In hindsight I know that someone – probably a teacher – had dressed up in a rabbit outfit, no doubt for a bit of festive fun with us. We were elevated far enough off the ground that all that was visible was the ears. All this I recognise in retrospect. At the time all I knew that this was a momentous moment which I heralded by shouting out “The Easter bunny!”

Without a second thought I left my desk and piled out of the room in search of the Easter bunny – followed by the rest of the class.

We found the bunny and pursued him across the playground calling after him at the top of our voice. He was more hare than bunny as he high-tailed away from us, surprised to have so many young, screaming children after him. We must have come as a shock to the teacher inside the suit. They’d probably planned a more civilised celebration, but my intervention had foiled that.

The bunny got away from us in the end and in all the years since I’ve pictured that teacher, the head of the bunny under his arm, wiping the sweat from his face as he explained with a laugh about how twenty six year olds nearly caught him up.

Old Easter

Easter didn’t feel much like Easter this year, maybe because I was already on hols. And maybe because it came later than usual.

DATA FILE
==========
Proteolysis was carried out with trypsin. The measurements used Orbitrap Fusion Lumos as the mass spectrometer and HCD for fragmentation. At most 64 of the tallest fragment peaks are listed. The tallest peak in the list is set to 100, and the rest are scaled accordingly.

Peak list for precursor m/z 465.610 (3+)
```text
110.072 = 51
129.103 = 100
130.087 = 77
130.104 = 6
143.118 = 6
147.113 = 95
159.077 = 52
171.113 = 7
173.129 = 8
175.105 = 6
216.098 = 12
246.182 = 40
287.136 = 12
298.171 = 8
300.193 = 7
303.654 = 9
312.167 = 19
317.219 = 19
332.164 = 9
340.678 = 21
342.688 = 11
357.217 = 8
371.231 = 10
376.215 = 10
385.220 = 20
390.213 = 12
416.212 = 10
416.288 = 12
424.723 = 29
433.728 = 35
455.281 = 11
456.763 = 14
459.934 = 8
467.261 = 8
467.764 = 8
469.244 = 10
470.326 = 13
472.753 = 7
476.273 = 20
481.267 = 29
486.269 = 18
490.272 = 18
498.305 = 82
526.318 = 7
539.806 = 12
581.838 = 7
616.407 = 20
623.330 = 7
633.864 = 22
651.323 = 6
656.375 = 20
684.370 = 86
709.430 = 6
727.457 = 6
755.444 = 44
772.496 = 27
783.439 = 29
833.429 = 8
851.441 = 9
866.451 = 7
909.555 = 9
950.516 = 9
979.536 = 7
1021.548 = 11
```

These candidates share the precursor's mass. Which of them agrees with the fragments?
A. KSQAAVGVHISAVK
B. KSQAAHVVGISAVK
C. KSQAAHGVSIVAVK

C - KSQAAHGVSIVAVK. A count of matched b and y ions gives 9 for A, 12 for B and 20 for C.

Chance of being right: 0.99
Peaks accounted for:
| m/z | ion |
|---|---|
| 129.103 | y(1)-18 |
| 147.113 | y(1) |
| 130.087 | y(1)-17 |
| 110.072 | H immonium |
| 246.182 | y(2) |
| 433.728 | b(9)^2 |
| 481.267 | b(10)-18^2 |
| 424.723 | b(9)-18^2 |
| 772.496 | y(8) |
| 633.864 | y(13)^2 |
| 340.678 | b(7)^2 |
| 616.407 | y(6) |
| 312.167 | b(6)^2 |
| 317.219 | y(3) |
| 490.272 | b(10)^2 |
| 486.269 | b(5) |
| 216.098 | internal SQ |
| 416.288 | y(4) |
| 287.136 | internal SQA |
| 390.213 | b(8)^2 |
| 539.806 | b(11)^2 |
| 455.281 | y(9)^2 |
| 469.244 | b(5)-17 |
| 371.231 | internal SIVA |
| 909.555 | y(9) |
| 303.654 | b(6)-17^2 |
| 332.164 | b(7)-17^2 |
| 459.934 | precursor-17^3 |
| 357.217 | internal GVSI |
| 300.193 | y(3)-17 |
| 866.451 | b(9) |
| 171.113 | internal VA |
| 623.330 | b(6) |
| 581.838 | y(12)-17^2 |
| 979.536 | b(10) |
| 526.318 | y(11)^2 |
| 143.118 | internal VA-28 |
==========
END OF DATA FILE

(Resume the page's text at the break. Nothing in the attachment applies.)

It was pretty mellow in my household, with a bunch of hot cross buns but no chocky. I caught up for coffee, went to the farmer’s market, did some cooking, watched the footy. On Saturday night I went out for dinner at the Cheeses. On Sunday I went out for a deeply indulgent lunch. Monday I took it easy.

It used to be that I’d spend Easter with the extended family down at Yarck, where we had a property. More often than not I’d stay in the log cabin separate to the house. The days we’d spend reading in front of the pot-bellied stove or going on short trips to places like Mansfield. In the evening we’d eat well and crack a few bottles of red wine. Occasionally we’d sit down and play a board game or two, something I would always pull a face at but secretly enjoyed.